After a writing career of 40-plus years that has included 20 novels and stints as a newspaper reporter and Associated Press news desk editor, I've tried just about every trick in the game to increase my book sales. But I'm still learning new ones.

About four years ago I thought the Internet was the way to go. So I hired a professional to design a Web site for me—not terribly expensive but reasonably effective, I think. I hired another pro to take on the novel I'd just published, Dance with the Dragon. She flooded the Web with interesting articles about me and my novels, especially Dance, and generated a list of 500 important people around the country, especially in regions where my books seemed to do well. We sent ARCs with a short, nifty letter to each of them. I personally stuffed the envelopes and hand-stamped each one. That exercise cost me around $5,000 plus my time, and it increased my sales by about 20%. It was a lot of work, but it seemed to be reasonably effective.

For my next novel, The Expediter, in 2009, I did nothing on my own to promote the book. My publisher set up some local bookstore signings and a radio satellite tour. The book did well, its sales edging up just a tad from Dance.

In the year it took me to write my latest novel, The Cabal, which Forge published this past July, I took more time to figure out what it was that helped books sell. And I came up with two notions: first, not a new one, was that hand-selling works; second, that what makes it work is some sort of a rapport between the person doing the hand-selling (i.e., a bookseller) and the author. My brother-in-law, a former car salesman, once told me, "People don't buy cars from factories or dealerships. They buy cars from salesmen."

With that in mind, I put together a 16-day mini-tour, by car, starting from my home in Sarasota, Fla., and heading north through the state and on to Alabama, Georgia, North and South Carolina, back to Georgia and finally Florida, and home. I visited 33 bookstores in 16 cities.

The tour did include formal signings arranged by my publisher, but my real purpose was to meet booksellers and sign stock. I stopped into many stores that I just happened to find on the GPS in each city I visited. I was hoping to connect with the folks who actually recommend books to customers—and I know that there are still customers out there who will listen. At each store, I talked to floor managers and sales clerks. Of all the stores I visited, not one person was indifferent to having an author stop in. In fact, they were excited to have an author in person in their store. I left my cards and asked that if the store ran out of signed stock, they'd give me a call or e-mail me, and I would send them signed bookplates from my publisher. By the time I got home, I had three e-mails asking for them, one from a store where I had signed 50 copies of the book. A few days later, I got a telephone call from a Books-A-Million manager who asked if I could send book plates. "Sure," I said. "Five or 10?"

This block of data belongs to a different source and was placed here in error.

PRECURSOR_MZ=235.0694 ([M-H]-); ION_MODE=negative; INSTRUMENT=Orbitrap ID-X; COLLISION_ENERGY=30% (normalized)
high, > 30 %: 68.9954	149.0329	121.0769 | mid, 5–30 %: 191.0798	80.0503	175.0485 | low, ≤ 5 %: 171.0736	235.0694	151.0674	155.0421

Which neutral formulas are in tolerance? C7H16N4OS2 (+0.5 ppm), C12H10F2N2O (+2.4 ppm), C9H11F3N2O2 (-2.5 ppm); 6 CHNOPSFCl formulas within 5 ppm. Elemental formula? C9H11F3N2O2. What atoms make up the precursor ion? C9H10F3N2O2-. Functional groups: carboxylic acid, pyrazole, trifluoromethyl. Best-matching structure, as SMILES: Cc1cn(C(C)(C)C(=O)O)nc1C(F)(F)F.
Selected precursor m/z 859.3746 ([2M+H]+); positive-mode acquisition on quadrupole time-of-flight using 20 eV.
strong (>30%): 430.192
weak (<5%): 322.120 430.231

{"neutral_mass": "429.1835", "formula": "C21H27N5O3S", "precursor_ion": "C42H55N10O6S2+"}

"More like 15, if you wouldn't mind."

I sent 20.

I was so pleased with the results of my mini-tour that I'm planning another one for my next novel, Abyss, which comes out next summer—this time 50 bookstores in 25 cities in 21 days. Because on my tour for The Cabal, I met a lot of people who were really enthusiastic about selling books. They were energetic, knowledgeable, smiling, excited people. Managers and cashiers alike thanked me, in some cases profusely, for taking the time to come see them and chat. My publisher graciously agreed to pick up a part of the roughly $4,000 travel tab. Best of all, my book sales showed another significant increase.

And I didn't have to stuff 500 padded envelopes.

David Hagberg is a former Air Force cryptographer and has published more than 20 novels of suspense, including the New York Times bestselling thriller The Expediter, as well as Joshua's Hammer, Soldier of God, and Abyss, due out June 2011 from Forge. He lives in Sarasota, Fla.